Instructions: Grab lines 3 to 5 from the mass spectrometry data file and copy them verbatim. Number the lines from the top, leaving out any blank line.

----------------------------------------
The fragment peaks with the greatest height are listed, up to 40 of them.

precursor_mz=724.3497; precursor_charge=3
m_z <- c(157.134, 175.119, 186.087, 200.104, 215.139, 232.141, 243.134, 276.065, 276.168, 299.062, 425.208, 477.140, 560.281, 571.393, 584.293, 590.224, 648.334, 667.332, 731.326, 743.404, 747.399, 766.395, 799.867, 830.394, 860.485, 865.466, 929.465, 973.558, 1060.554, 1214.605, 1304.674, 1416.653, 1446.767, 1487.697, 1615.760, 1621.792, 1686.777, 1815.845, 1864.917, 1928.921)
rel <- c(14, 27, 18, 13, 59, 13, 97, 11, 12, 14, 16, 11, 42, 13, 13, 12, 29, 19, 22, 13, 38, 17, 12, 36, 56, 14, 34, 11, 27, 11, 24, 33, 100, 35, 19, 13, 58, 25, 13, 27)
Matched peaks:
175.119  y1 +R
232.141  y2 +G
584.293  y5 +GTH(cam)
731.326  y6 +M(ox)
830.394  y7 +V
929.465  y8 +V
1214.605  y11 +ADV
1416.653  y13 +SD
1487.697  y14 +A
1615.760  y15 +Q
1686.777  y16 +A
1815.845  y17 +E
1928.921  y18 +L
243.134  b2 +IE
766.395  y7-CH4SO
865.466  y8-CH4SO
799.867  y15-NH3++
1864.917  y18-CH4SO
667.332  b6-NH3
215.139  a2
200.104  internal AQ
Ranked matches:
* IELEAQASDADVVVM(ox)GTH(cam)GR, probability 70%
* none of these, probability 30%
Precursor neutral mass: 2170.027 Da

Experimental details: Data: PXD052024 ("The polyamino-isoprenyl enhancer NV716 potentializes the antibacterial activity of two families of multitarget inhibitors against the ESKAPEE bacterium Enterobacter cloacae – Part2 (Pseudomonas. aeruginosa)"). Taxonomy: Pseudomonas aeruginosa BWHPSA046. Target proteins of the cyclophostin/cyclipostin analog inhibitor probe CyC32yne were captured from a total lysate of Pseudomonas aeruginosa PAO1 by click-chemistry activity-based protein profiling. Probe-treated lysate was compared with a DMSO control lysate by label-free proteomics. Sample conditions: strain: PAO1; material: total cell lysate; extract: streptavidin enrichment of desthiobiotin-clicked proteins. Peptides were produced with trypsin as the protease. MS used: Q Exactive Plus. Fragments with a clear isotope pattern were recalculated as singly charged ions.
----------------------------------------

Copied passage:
m_z <- c(157.134, 175.119, 186.087, 200.104, 215.139, 232.141, 243.134, 276.065, 276.168, 299.062, 425.208, 477.140, 560.281, 571.393, 584.293, 590.224, 648.334, 667.332, 731.326, 743.404, 747.399, 766.395, 799.867, 830.394, 860.485, 865.466, 929.465, 973.558, 1060.554, 1214.605, 1304.674, 1416.653, 1446.767, 1487.697, 1615.760, 1621.792, 1686.777, 1815.845, 1864.917, 1928.921)
rel <- c(14, 27, 18, 13, 59, 13, 97, 11, 12, 14, 16, 11, 42, 13, 13, 12, 29, 19, 22, 13, 38, 17, 12, 36, 56, 14, 34, 11, 27, 11, 24, 33, 100, 35, 19, 13, 58, 25, 13, 27)
Matched peaks: